Almonds have a special affinity for citrus. Nutty almonds and floral oranges are a well-known couple in the world of cooking, and I did not feel it necessary to break them up. Here, I use almond extract to add that subtle flavor in the batter and then chopped roasted and salted almonds get sprinkled on top of the cake.

Clementine cake on essay with dessert plates on the side.

Top It Off

Creamy and smooth homemade whipped cream spiked with almond extract gets dolloped on top of the cake. Then chopped, roasted, salted almonds are sprinkled on for the ultimate crunch with each bite. Alternatively, you could simply dust with powdered sugar, drizzle with melted chocolate, or slice up fresh berries to serve on the side.

The Best Citrus Swaps

The key to a good cake is to use citrus with a very thin pith

Kumquats are great for cooking whole, are delightfully tart, and would be a nice substitute. Key limes are also a good choice. They are juicy, tart, and boast the perfect thin pith you want in a whole citrus cake. 

Steer clear of lemons, limes, grapefruits, and navel oranges. Lemons and limes are incredibly sour and would need more sugar. Grapefruits and navel oranges both have very thick piths. 

Other Delicious Swaps That Work

  • As for the other ingredients, use equal amounts of almond flour instead of the all-purpose flour to make this a gluten-free dessert. 
  • I tested the cake with olive oil and found it too bitter when paired with the clementines. I suggest sticking with a neutral oil like vegetable or canola. 

Storage Instructions

For longer storage, leave off the whipped cream and simply wrap the cake with plastic wrap, then with foil. It can sit out at room temperature for up to 3 days or in the fridge for 1 week. 

If the whipped cream has already graced the top, flip a large mixing bowl over the cake so that it remains covered and refrigerate for up to 3 days. The whipped cream will lose some volume and seep into the cake making it a little denser, but rest assured it’ll be delicious.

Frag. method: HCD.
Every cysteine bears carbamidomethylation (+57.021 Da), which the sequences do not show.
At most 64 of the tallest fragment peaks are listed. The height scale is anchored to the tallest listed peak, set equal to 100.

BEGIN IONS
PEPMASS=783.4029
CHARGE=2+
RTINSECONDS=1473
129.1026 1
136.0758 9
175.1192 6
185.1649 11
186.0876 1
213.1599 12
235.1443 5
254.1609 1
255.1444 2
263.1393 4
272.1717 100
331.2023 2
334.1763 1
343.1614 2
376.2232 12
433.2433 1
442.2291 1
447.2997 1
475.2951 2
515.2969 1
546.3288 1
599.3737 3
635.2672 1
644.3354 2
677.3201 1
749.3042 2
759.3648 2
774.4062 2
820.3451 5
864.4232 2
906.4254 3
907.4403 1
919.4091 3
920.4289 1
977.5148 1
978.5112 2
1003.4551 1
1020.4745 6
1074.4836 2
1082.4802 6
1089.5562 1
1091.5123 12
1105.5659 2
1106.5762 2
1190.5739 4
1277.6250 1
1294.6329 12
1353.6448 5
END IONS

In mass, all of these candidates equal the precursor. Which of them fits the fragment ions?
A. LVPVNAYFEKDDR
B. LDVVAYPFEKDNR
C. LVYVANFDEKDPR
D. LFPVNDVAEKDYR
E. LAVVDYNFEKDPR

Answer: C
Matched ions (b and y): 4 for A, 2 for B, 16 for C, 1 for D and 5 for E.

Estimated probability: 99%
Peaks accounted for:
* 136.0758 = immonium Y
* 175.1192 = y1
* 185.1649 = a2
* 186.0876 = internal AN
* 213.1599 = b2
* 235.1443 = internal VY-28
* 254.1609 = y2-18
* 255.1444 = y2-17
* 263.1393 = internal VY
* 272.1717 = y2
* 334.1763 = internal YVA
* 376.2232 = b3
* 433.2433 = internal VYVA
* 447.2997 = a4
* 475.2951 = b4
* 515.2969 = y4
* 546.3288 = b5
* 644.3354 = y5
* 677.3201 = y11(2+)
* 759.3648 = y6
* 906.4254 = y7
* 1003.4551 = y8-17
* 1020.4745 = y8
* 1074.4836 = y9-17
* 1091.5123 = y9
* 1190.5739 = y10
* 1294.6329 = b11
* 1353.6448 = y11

Clementine Cake

  • Level: Easy
  • Total: 2 hr 50 min
  • Prep: 10 min
  • Cook: 2 hr 40 min
  • Yield: 1 (8-inch) cake


Deselect All

4 to 5 clementines (about 1 pound total weight)

6 eggs

1 cup plus 2 tablespoons sugar

2 1/3 cups ground almonds

1 heaping teaspoon baking powderAdd to Shopping List


  1. Put the clementines in a pot with cold water to cover, bring to the boil, and cook for 2 hours. Drain and, when cool, cut each clementine in half and remove the seeds. Then finely chop the skins, pith, and fruit in the processor (or by hand, of course).
  2. Preheat the oven to 375 degrees F.
  3. Butter and line an 8-inch springform pan with parchment paper.
  4. Beat the eggs. Add the sugar, almonds, and baking powder. Mix well, adding the chopped clementines. I don’t like using the processor for this, and frankly, you can’t balk at a little light stirring.
  5. Pour the cake mixture into the prepared pan and bake for 1 hour, when a skewer will come out clean; you’ll probably have to cover the cake with foil after about 40 minutes to stop the top from burning. Remove from the oven and leave to cool, in the pan on a rack. When the cake is cold, you can take it out of the pan. I think this is better a day after it’s made, but I don’t complain about eating it anytime.